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August 2012, Volume 62, Issue 8

Original Article

Influence of smoking on lung functions in young adults

Shireen Jawed  ( Department of Physiology, Dow International Medical College, Karachi. )
Saima Ejaz  ( Department of Physiology, Dow International Medical College, Karachi. )
Rehana Rehman  ( Department of Physiology, Bahria Medical College, Karachi. )


Objectives: To determine the effect of smoking on forced vital capacity, forced expiratory volume in 1 sec. and the ratio between the two.
Methods: The cross-sectional study was conducted in two Karachi-based medical colleges, Dow International Medical College and Bahria University Medical and Dental College between March 2010 and February 2011. The study comprised 244 male students (aged 19-25 years) who were selected by simple random sampling. A detailed questionnaire was got filled up by each participant to assess the smoking status and respiratory disease symptoms. Spirometry was performed by power lab spirometer according to the recommended guidelines of the American Thoracic Society and the European Respiratory Society by highly trained power lab instructor. Data was analysed using SPSS version 16. Means and standard deviations were worked out for continuous variables, while analyses of variance was done to see the difference among various categories.
Results: A statistically significant difference was found in the mean spirometric values of forced expiratory volume, forced expiratory capacity and their ratio between the smokers and the non-smokers. The first two factors were significantly lower among those who smoked > 10-20 cigarettes/day. But there was no statistically significant difference in the mean ratio of passive smokers and former smokers.
Conclusion: The deterioration of lung functions and habitual cough is directly related to the number of cigarettes smoked per day in young smokers.
Keywords: Smoking, Spirometry FEV1, FVC and FEV1/FVC ratio. (JPMA 62: 772; 2012).


Smoking is widely prevalent among young adults of 20-30 years all over the world. In Pakistan, it is estimated that the prevalence of tobacco smoking is 36%-39%1,2 in males and 9% in females. Among young adults, especially the university students in Pakistan, the prevalence of smoking is 15% with the majority being male smokers.1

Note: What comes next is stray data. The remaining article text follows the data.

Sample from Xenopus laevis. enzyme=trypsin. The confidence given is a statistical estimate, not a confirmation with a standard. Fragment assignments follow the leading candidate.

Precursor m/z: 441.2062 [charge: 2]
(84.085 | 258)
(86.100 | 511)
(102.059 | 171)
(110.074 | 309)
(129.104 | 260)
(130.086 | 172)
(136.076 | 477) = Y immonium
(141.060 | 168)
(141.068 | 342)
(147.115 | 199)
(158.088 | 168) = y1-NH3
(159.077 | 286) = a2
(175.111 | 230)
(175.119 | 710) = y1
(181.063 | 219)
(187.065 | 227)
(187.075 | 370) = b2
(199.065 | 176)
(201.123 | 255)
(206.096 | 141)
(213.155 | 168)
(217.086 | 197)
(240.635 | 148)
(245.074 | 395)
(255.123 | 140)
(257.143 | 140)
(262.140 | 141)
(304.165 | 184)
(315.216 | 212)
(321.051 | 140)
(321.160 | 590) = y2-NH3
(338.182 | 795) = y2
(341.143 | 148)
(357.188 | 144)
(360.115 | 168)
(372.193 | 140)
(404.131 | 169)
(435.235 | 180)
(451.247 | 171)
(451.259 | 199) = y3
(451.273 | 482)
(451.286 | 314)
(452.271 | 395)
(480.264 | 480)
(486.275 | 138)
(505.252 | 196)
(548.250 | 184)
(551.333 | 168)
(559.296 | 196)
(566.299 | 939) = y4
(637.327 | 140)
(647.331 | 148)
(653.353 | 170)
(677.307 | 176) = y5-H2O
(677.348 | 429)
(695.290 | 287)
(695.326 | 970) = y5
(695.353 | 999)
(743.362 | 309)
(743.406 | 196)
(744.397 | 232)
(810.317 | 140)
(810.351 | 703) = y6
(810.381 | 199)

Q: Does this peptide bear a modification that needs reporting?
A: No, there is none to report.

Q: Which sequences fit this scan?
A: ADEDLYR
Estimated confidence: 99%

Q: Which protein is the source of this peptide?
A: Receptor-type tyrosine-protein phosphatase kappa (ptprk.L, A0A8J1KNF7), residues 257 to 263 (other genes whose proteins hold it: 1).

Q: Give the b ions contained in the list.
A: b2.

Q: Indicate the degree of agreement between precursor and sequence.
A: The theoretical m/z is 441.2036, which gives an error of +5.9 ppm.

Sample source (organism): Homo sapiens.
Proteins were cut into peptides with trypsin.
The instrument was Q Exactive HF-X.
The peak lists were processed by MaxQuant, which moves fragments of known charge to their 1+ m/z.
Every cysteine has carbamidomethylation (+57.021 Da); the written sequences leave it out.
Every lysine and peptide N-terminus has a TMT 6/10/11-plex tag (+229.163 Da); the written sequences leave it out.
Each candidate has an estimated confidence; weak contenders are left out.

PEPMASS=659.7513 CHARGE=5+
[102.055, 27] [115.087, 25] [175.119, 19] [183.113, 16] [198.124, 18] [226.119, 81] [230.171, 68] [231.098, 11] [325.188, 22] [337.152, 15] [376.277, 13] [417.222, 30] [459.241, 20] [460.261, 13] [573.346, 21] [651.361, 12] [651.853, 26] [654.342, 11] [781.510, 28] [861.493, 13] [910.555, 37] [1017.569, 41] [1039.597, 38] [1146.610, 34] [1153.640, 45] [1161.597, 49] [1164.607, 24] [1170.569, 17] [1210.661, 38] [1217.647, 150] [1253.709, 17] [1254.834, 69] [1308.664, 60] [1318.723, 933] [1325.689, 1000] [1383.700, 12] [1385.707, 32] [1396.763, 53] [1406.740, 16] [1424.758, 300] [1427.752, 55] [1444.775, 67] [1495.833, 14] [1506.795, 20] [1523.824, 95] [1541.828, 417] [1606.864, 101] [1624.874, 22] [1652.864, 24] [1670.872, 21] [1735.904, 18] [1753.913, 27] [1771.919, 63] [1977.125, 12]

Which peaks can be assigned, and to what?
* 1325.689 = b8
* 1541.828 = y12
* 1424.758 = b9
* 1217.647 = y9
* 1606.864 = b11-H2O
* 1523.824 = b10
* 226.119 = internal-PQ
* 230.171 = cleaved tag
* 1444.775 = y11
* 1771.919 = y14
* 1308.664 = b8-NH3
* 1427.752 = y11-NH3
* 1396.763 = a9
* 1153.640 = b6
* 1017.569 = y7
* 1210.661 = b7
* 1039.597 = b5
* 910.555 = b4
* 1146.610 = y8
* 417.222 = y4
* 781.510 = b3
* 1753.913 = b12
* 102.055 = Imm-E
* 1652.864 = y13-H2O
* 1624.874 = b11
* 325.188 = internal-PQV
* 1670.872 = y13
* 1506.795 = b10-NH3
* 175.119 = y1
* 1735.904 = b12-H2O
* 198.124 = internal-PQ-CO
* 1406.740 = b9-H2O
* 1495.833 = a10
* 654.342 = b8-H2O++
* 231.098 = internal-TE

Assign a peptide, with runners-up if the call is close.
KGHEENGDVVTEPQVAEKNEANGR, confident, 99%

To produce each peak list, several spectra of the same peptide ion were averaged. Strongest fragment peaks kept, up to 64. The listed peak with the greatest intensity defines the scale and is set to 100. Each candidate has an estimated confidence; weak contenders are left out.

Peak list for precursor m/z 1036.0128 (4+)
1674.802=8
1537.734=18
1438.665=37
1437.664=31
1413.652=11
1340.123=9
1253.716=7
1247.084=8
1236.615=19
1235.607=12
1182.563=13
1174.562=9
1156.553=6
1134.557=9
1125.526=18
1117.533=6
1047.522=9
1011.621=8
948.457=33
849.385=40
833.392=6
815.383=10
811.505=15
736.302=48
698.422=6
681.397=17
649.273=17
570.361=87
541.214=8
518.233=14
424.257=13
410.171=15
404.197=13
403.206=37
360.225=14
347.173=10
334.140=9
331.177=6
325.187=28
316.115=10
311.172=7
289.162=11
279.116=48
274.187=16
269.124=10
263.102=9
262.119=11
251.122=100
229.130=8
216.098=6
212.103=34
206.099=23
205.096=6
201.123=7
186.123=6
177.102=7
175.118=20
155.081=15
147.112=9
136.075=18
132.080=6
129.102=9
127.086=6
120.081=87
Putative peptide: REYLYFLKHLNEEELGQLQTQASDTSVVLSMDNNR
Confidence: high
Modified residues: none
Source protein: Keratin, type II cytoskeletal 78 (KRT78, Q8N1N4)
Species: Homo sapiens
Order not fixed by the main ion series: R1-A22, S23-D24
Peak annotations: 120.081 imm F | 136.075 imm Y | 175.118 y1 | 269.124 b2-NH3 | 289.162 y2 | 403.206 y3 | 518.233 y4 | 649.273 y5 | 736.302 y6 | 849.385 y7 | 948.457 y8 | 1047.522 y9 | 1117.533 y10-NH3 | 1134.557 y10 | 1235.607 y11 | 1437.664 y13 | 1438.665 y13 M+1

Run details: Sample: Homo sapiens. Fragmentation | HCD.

Cigarettes contain up to 3000 to 4000 chemicals, including nicotine, arsenic, methane, butane, cadmium, carbon monoxide, formaldehyde and hydrogen cyanide.3 With the highly addictive nature of nicotine in cigarettes, smoking cessation is extremely difficult. It is the major cause of decline in ventilatory functions and physical fitness in terms of both performance and endurance. Smokers complain of shortness of breath three times more than the non-smokers and it is one of the leading causes of co-morbidities due to inhalation of poisonous chemicals. Smoking at an early age increases the risk of lung cancer which continuously rises with the increase in the number of smokes/day.4-6 Teenage smokers are two to four times more likely to develop coronary heart disease, stroke, and 10 times more likely to get chronic obstructive lung diseases. According to World Health Organisation (WHO), tobacco use is currently responsible for the death of one in ten adults worldwide.4,7 Forced expiratory volume in 1 sec. (FEV1) and forced vital capacity (FVC) are measurements of air forced out of the lungs. These measurements are used to gauge the pulmonary function. Several studies have shown reduced spirometric parameters, FVC and FEV1, in young smokers.5,8,9 FVC is the maximal volume of air exhaled with maximally forced effort from a maximal inspiration, i.e. vital capacity performed with a maximally forced expiratory effort, expressed in liters.10 FEV1 is the maximal volume of air exhaled in the first second of a forced expiration from a position of full inspiration, expressed in liters.10
The aim of this study was to investigate the effects of smoking on FVC, FEV1 and the FEV1/FVC ratio.

Subjects and Methods

The cross-sectional study was conducted at the Karachi-based Dow International Medical College and the Bahria University Medical and Dental College from March 2010 to February 2011. Potential participants were chosen by simple random sampling based on their registration in medical colleges. A sample of 260 male students within the age group of 19-25 years was recruited from the college campus. The sample size was calculated by open epi sample size calculator with prevalence (p) of 38%,1,2 confedence interval (C.I) 95%, and the error of margin (d)0.05. The participants were asked to fill a questionnaire which was designed to get information about their age, place of residence, age at which they began smoking etc. to assess the smoking status and respiratory symptoms like chronic cough, asthma, chronic obstructive lung diseases, mild respiratory symptoms according to the International Union Against Tuberculosis and the Lung Disease and the Global Initiative for Obstructive Lung Disease and other relevant benchmarks. Complete confidentiality was assured to all the participants. A detailed medical history, including past medical and surgical history, was taken and a thorough physical examination was done to rule out the presence of any other abnormality. Subjects with known history of acute or chronic respiratory infections, tuberculosis, asthma, neuromuscular disease, malignancy, cardiopulmonary disease, previous abdominal or chest surgery and subjects who were using bronchodilators and female students were excluded from the study. Out of 260, only 244 (93.3%) students were finally included in the study.
Smoking status was assessed using three questions: "Have you ever smoked a whole cigarette?" Have you smoked 100 or more cigarettes in your lifetime? "Did you smoke a whole cigarette in the last 30 days? (1 = Everyday, 2 = Almost every day, 3 = Someday, 4 = 1 or 2 days, 5 = I have never smoked)". Respondents were classified as never-smokers if they had never smoked a cigarette and/or if they had not smoked at least 100 cigarettes in their lifetime. The rest were defined as smokers. Passive smokers were defined as non-smokers who were regularly exposed to smoke over the preceding 12 months. Ex-smokers were defined as those who reported smoking more than 100 cigarettes during their lives but had quit smoking at least 1 month before the evaluation.8,11 After taking their consent and explaining the procedure and purpose of the study, all the participants were measured for lung function FEV1, FVC and FEV1/FVC ratio with power lab spirometer.